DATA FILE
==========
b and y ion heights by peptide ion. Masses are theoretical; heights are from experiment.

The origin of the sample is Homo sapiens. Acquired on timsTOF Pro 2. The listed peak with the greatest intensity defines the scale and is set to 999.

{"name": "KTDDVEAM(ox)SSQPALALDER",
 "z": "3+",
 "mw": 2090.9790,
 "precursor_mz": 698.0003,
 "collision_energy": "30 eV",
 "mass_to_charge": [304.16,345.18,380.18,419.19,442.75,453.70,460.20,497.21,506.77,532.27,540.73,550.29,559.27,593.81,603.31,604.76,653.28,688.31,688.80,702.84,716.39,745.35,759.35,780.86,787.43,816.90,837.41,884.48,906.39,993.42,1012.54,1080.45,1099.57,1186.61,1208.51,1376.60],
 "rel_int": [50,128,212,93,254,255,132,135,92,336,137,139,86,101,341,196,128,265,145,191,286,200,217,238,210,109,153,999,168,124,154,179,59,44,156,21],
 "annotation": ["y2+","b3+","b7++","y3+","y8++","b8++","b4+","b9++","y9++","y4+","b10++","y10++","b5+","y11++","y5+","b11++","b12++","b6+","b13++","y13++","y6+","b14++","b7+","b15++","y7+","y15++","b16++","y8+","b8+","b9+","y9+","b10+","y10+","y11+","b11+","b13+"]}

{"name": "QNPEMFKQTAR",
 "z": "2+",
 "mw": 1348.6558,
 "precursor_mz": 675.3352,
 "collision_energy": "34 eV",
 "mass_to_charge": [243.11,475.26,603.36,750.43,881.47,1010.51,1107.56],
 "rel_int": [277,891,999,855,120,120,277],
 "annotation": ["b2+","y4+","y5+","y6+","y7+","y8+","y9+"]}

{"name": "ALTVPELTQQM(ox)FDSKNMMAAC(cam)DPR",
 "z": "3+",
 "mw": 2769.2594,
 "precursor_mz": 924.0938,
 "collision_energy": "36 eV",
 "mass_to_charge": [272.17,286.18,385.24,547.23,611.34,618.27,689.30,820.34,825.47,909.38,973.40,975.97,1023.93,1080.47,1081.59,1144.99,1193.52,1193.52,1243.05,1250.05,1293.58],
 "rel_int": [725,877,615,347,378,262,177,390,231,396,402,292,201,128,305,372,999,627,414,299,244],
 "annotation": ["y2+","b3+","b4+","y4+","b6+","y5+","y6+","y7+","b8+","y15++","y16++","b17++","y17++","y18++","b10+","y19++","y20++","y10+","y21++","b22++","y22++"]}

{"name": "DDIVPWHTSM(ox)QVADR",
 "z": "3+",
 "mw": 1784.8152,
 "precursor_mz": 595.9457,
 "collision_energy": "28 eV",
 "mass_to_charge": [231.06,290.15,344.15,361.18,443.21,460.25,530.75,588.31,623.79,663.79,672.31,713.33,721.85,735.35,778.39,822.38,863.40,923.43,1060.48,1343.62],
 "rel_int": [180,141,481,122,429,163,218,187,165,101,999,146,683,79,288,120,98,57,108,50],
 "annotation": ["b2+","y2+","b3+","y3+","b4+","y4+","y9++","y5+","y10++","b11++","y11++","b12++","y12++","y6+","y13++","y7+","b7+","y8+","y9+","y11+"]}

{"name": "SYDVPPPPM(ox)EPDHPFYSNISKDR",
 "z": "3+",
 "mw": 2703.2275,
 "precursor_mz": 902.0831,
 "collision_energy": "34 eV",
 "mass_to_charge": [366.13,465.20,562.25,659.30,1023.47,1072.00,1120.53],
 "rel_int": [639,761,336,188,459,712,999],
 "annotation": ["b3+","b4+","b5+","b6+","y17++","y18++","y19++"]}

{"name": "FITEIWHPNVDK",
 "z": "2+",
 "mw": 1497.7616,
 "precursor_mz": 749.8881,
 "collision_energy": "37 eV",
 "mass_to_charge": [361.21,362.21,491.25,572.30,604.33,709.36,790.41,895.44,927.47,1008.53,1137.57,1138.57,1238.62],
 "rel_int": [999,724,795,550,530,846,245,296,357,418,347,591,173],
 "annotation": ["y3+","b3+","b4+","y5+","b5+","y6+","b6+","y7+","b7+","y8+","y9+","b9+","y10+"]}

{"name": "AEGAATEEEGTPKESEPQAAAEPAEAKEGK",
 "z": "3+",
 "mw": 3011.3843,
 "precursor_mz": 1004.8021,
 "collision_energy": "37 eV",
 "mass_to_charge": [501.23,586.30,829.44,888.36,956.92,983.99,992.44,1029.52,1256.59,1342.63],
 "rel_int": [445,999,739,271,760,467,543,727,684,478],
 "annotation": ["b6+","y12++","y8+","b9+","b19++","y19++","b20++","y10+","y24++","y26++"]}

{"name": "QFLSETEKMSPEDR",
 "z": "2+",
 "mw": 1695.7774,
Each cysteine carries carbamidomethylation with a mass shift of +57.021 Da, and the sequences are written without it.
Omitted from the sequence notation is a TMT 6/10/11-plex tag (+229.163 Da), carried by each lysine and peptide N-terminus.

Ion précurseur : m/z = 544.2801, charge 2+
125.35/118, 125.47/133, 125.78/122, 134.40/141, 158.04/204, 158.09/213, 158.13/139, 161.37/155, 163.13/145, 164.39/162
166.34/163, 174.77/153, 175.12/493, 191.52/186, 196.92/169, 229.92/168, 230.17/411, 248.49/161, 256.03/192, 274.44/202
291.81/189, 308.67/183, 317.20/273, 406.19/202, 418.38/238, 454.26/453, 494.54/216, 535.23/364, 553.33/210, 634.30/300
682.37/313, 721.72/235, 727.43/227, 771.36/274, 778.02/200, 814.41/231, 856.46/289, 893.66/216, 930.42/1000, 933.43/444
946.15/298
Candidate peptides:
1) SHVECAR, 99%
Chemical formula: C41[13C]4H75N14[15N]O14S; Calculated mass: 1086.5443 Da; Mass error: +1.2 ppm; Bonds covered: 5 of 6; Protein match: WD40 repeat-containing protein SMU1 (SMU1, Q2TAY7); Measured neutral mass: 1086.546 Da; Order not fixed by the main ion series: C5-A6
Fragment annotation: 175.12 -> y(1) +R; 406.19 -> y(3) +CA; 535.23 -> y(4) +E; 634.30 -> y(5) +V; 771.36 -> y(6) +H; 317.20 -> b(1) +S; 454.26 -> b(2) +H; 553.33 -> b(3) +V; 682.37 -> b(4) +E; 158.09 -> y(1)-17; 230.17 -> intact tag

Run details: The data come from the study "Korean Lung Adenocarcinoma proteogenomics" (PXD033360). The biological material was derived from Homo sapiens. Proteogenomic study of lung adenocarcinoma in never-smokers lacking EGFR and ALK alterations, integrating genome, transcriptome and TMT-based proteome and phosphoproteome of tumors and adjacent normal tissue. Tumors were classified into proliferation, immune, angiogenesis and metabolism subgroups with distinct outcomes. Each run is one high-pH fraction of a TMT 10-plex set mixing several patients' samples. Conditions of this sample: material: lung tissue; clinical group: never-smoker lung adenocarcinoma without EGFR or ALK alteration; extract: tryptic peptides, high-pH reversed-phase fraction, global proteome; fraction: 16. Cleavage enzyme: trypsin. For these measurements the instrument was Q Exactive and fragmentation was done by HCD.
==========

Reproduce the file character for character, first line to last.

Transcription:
b and y ion heights by peptide ion. Masses are theoretical; heights are from experiment.

The origin of the sample is Homo sapiens. Acquired on timsTOF Pro 2. The listed peak with the greatest intensity defines the scale and is set to 999.

{"name": "KTDDVEAM(ox)SSQPALALDER",
 "z": "3+",
 "mw": 2090.9790,
 "precursor_mz": 698.0003,
 "collision_energy": "30 eV",
 "mass_to_charge": [304.16,345.18,380.18,419.19,442.75,453.70,460.20,497.21,506.77,532.27,540.73,550.29,559.27,593.81,603.31,604.76,653.28,688.31,688.80,702.84,716.39,745.35,759.35,780.86,787.43,816.90,837.41,884.48,906.39,993.42,1012.54,1080.45,1099.57,1186.61,1208.51,1376.60],
 "rel_int": [50,128,212,93,254,255,132,135,92,336,137,139,86,101,341,196,128,265,145,191,286,200,217,238,210,109,153,999,168,124,154,179,59,44,156,21],
 "annotation": ["y2+","b3+","b7++","y3+","y8++","b8++","b4+","b9++","y9++","y4+","b10++","y10++","b5+","y11++","y5+","b11++","b12++","b6+","b13++","y13++","y6+","b14++","b7+","b15++","y7+","y15++","b16++","y8+","b8+","b9+","y9+","b10+","y10+","y11+","b11+","b13+"]}

{"name": "QNPEMFKQTAR",
 "z": "2+",
 "mw": 1348.6558,
 "precursor_mz": 675.3352,
 "collision_energy": "34 eV",
 "mass_to_charge": [243.11,475.26,603.36,750.43,881.47,1010.51,1107.56],
 "rel_int": [277,891,999,855,120,120,277],
 "annotation": ["b2+","y4+","y5+","y6+","y7+","y8+","y9+"]}

{"name": "ALTVPELTQQM(ox)FDSKNMMAAC(cam)DPR",
 "z": "3+",
 "mw": 2769.2594,
 "precursor_mz": 924.0938,
 "collision_energy": "36 eV",
 "mass_to_charge": [272.17,286.18,385.24,547.23,611.34,618.27,689.30,820.34,825.47,909.38,973.40,975.97,1023.93,1080.47,1081.59,1144.99,1193.52,1193.52,1243.05,1250.05,1293.58],
 "rel_int": [725,877,615,347,378,262,177,390,231,396,402,292,201,128,305,372,999,627,414,299,244],
 "annotation": ["y2+","b3+","b4+","y4+","b6+","y5+","y6+","y7+","b8+","y15++","y16++","b17++","y17++","y18++","b10+","y19++","y20++","y10+","y21++","b22++","y22++"]}

{"name": "DDIVPWHTSM(ox)QVADR",
 "z": "3+",
 "mw": 1784.8152,
 "precursor_mz": 595.9457,
 "collision_energy": "28 eV",
 "mass_to_charge": [231.06,290.15,344.15,361.18,443.21,460.25,530.75,588.31,623.79,663.79,672.31,713.33,721.85,735.35,778.39,822.38,863.40,923.43,1060.48,1343.62],
 "rel_int": [180,141,481,122,429,163,218,187,165,101,999,146,683,79,288,120,98,57,108,50],
 "annotation": ["b2+","y2+","b3+","y3+","b4+","y4+","y9++","y5+","y10++","b11++","y11++","b12++","y12++","y6+","y13++","y7+","b7+","y8+","y9+","y11+"]}

{"name": "SYDVPPPPM(ox)EPDHPFYSNISKDR",
 "z": "3+",
 "mw": 2703.2275,
 "precursor_mz": 902.0831,
 "collision_energy": "34 eV",
 "mass_to_charge": [366.13,465.20,562.25,659.30,1023.47,1072.00,1120.53],
 "rel_int": [639,761,336,188,459,712,999],
 "annotation": ["b3+","b4+","b5+","b6+","y17++","y18++","y19++"]}

{"name": "FITEIWHPNVDK",
 "z": "2+",
 "mw": 1497.7616,
 "precursor_mz": 749.8881,
 "collision_energy": "37 eV",
 "mass_to_charge": [361.21,362.21,491.25,572.30,604.33,709.36,790.41,895.44,927.47,1008.53,1137.57,1138.57,1238.62],
 "rel_int": [999,724,795,550,530,846,245,296,357,418,347,591,173],
 "annotation": ["y3+","b3+","b4+","y5+","b5+","y6+","b6+","y7+","b7+","y8+","y9+","b9+","y10+"]}

{"name": "AEGAATEEEGTPKESEPQAAAEPAEAKEGK",
 "z": "3+",
 "mw": 3011.3843,
 "precursor_mz": 1004.8021,
 "collision_energy": "37 eV",
 "mass_to_charge": [501.23,586.30,829.44,888.36,956.92,983.99,992.44,1029.52,1256.59,1342.63],
 "rel_int": [445,999,739,271,760,467,543,727,684,478],
 "annotation": ["b6+","y12++","y8+","b9+","b19++","y19++","b20++","y10+","y24++","y26++"]}

{"name": "QFLSETEKMSPEDR",
 "z": "2+",
 "mw": 1695.7774,
Each cysteine carries carbamidomethylation with a mass shift of +57.021 Da, and the sequences are written without it.
Omitted from the sequence notation is a TMT 6/10/11-plex tag (+229.163 Da), carried by each lysine and peptide N-terminus.

Ion précurseur : m/z = 544.2801, charge 2+
125.35/118, 125.47/133, 125.78/122, 134.40/141, 158.04/204, 158.09/213, 158.13/139, 161.37/155, 163.13/145, 164.39/162
166.34/163, 174.77/153, 175.12/493, 191.52/186, 196.92/169, 229.92/168, 230.17/411, 248.49/161, 256.03/192, 274.44/202
291.81/189, 308.67/183, 317.20/273, 406.19/202, 418.38/238, 454.26/453, 494.54/216, 535.23/364, 553.33/210, 634.30/300
682.37/313, 721.72/235, 727.43/227, 771.36/274, 778.02/200, 814.41/231, 856.46/289, 893.66/216, 930.42/1000, 933.43/444
946.15/298
Candidate peptides:
1) SHVECAR, 99%
Chemical formula: C41[13C]4H75N14[15N]O14S; Calculated mass: 1086.5443 Da; Mass error: +1.2 ppm; Bonds covered: 5 of 6; Protein match: WD40 repeat-containing protein SMU1 (SMU1, Q2TAY7); Measured neutral mass: 1086.546 Da; Order not fixed by the main ion series: C5-A6
Fragment annotation: 175.12 -> y(1) +R; 406.19 -> y(3) +CA; 535.23 -> y(4) +E; 634.30 -> y(5) +V; 771.36 -> y(6) +H; 317.20 -> b(1) +S; 454.26 -> b(2) +H; 553.33 -> b(3) +V; 682.37 -> b(4) +E; 158.09 -> y(1)-17; 230.17 -> intact tag

Run details: The data come from the study "Korean Lung Adenocarcinoma proteogenomics" (PXD033360). The biological material was derived from Homo sapiens. Proteogenomic study of lung adenocarcinoma in never-smokers lacking EGFR and ALK alterations, integrating genome, transcriptome and TMT-based proteome and phosphoproteome of tumors and adjacent normal tissue. Tumors were classified into proliferation, immune, angiogenesis and metabolism subgroups with distinct outcomes. Each run is one high-pH fraction of a TMT 10-plex set mixing several patients' samples. Conditions of this sample: material: lung tissue; clinical group: never-smoker lung adenocarcinoma without EGFR or ALK alteration; extract: tryptic peptides, high-pH reversed-phase fraction, global proteome; fraction: 16. Cleavage enzyme: trypsin. For these measurements the instrument was Q Exactive and fragmentation was done by HCD.